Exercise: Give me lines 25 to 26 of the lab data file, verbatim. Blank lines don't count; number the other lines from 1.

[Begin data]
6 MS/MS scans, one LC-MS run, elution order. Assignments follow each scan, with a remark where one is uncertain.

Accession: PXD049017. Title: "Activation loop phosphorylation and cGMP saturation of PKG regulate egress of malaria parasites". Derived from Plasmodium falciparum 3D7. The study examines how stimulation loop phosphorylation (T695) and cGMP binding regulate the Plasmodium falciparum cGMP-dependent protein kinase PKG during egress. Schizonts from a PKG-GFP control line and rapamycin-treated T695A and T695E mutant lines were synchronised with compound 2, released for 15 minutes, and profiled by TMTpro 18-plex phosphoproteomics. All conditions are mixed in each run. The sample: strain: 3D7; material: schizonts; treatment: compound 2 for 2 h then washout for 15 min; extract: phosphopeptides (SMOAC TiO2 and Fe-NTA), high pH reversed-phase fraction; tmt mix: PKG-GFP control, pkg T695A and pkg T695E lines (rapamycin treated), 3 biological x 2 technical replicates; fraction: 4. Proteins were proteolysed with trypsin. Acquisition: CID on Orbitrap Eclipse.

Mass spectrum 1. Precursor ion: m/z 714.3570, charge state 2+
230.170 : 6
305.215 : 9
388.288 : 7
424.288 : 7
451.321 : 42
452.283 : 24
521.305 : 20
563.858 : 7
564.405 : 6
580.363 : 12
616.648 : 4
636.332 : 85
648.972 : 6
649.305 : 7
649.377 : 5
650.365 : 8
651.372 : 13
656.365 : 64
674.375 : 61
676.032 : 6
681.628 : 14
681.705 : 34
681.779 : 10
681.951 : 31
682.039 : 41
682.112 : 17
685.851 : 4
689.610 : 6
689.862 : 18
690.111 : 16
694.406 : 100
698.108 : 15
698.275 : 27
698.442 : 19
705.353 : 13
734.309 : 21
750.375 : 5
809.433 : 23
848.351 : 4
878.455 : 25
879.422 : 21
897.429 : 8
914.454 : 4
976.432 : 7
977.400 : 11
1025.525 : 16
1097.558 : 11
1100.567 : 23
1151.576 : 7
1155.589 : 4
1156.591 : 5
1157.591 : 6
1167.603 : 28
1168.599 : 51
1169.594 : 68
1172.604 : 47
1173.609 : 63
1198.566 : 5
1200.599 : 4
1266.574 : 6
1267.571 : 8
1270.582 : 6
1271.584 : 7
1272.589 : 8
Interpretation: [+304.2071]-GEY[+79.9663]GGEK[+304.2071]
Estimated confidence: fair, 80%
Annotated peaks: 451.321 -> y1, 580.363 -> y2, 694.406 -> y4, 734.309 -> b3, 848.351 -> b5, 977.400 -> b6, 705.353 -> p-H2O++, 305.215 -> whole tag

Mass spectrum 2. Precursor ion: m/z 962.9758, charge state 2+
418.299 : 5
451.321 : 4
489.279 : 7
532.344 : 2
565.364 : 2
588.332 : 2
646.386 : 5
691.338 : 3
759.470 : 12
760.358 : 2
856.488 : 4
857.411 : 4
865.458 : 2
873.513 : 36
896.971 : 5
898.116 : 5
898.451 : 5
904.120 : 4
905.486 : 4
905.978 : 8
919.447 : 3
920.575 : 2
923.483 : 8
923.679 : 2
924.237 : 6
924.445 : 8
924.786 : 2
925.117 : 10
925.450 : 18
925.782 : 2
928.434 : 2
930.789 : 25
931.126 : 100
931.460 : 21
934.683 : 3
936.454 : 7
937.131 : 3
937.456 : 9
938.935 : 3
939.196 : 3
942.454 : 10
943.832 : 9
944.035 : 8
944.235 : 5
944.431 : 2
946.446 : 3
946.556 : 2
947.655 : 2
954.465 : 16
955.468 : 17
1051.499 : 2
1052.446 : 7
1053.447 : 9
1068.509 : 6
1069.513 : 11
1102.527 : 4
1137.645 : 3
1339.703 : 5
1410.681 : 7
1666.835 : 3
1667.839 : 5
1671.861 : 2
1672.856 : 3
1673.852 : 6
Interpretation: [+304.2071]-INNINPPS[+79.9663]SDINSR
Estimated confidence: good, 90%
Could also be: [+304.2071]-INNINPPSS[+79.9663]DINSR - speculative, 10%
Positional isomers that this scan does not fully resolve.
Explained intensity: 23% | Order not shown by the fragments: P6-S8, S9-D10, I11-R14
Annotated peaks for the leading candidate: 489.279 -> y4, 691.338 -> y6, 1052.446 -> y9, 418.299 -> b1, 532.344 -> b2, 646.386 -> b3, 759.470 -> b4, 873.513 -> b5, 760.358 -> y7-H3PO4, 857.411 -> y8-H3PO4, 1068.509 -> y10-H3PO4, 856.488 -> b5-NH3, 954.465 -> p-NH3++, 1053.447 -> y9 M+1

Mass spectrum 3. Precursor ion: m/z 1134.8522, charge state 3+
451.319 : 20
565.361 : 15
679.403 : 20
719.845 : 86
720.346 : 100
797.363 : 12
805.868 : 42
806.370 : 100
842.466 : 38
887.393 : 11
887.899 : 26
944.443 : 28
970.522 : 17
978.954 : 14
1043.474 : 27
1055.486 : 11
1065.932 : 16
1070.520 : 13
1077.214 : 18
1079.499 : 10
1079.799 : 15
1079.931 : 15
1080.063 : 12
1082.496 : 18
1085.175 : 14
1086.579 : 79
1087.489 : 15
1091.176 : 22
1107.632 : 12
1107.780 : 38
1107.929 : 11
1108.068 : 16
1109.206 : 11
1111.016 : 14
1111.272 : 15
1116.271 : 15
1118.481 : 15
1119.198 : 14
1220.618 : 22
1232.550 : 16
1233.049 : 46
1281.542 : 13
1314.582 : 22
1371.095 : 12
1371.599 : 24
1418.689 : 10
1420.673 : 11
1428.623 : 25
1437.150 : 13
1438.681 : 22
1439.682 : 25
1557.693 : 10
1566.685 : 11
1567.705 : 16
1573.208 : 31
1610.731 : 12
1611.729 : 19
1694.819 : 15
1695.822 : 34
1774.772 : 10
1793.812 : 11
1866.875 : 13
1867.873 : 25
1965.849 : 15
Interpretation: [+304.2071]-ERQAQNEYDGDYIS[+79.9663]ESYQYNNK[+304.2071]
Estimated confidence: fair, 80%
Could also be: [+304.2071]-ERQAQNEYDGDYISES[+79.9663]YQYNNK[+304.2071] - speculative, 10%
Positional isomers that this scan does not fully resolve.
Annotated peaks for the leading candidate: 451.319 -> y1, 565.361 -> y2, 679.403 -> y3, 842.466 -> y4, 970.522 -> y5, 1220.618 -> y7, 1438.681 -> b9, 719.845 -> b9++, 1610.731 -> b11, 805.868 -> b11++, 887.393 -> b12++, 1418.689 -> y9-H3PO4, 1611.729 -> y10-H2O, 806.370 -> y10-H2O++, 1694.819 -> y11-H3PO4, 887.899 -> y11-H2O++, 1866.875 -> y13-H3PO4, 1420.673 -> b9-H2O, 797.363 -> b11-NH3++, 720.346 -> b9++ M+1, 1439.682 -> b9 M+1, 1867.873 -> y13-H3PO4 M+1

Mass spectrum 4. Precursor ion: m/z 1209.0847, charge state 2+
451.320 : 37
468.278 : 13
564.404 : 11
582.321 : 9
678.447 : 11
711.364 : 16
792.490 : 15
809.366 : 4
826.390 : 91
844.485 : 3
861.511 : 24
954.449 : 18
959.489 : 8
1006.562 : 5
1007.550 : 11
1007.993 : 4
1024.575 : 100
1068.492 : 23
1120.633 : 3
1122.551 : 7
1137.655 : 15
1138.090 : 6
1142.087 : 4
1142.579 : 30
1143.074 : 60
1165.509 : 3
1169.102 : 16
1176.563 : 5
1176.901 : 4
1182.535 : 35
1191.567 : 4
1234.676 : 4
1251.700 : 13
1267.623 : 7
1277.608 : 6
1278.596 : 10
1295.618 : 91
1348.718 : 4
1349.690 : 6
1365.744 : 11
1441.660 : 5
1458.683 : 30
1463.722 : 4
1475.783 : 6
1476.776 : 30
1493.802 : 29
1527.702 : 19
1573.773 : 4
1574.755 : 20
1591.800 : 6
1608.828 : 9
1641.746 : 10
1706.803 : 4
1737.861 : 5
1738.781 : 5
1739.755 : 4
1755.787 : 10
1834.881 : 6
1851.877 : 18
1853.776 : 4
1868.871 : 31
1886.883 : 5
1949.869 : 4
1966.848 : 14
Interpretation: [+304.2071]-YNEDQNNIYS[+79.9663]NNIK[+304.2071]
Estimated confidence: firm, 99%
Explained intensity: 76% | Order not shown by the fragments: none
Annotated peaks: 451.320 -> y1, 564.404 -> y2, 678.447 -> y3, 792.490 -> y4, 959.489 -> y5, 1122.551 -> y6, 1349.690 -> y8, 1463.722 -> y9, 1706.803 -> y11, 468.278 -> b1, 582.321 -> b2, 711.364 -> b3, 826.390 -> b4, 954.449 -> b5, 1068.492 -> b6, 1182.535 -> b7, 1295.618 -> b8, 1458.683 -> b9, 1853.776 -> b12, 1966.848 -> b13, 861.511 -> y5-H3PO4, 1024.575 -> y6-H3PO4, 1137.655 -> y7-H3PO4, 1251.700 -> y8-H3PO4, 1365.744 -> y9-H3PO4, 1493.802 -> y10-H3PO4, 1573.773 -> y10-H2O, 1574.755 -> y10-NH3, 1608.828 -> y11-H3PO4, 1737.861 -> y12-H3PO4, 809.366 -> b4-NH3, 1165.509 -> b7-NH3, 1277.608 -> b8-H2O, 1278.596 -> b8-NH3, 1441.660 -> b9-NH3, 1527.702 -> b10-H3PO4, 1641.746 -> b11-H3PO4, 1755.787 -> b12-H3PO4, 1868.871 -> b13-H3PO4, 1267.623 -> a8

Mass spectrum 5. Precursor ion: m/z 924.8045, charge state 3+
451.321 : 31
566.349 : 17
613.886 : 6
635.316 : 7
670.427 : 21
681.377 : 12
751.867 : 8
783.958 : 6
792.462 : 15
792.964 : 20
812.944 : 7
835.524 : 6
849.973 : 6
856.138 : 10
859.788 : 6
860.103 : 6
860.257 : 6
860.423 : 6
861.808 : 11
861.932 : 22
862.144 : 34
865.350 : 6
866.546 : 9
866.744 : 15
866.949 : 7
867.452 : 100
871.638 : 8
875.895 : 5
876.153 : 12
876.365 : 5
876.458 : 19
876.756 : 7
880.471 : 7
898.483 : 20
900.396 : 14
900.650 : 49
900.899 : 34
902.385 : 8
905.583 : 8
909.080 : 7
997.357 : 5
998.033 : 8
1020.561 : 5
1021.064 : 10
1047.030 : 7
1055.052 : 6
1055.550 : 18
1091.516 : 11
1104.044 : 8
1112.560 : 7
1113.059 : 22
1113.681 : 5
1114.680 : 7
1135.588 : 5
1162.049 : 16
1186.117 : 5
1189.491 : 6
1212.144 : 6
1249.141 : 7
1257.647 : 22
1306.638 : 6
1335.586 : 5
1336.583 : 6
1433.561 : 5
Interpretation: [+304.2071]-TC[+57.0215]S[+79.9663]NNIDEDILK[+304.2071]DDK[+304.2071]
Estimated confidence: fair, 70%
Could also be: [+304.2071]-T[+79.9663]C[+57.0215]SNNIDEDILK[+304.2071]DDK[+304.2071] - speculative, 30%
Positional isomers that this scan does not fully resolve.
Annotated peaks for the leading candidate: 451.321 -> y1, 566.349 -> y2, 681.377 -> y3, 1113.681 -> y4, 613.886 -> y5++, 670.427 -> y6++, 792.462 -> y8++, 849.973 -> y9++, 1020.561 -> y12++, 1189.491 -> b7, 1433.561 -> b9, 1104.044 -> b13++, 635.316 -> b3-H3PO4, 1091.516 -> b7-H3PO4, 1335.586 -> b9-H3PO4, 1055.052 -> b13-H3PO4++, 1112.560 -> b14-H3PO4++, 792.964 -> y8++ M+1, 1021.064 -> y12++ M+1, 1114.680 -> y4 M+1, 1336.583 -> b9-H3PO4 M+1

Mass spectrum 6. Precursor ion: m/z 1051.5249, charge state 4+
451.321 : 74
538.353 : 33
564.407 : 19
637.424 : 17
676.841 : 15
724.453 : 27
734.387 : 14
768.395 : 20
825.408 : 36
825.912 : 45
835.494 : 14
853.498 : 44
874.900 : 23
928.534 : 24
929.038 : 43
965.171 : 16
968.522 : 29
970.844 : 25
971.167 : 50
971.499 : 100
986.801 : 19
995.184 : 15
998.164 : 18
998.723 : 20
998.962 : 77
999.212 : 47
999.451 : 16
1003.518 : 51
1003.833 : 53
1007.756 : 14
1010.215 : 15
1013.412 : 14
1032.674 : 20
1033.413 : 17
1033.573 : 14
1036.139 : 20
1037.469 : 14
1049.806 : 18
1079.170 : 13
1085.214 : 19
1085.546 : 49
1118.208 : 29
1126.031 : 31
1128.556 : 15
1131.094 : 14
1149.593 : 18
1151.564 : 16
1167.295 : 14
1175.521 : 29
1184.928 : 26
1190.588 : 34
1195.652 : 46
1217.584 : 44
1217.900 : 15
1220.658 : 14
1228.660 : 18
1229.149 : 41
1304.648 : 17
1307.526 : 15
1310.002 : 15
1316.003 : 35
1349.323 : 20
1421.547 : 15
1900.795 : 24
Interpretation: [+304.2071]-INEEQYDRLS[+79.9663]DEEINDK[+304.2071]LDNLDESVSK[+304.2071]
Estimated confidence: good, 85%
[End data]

681.705 : 34
681.779 : 10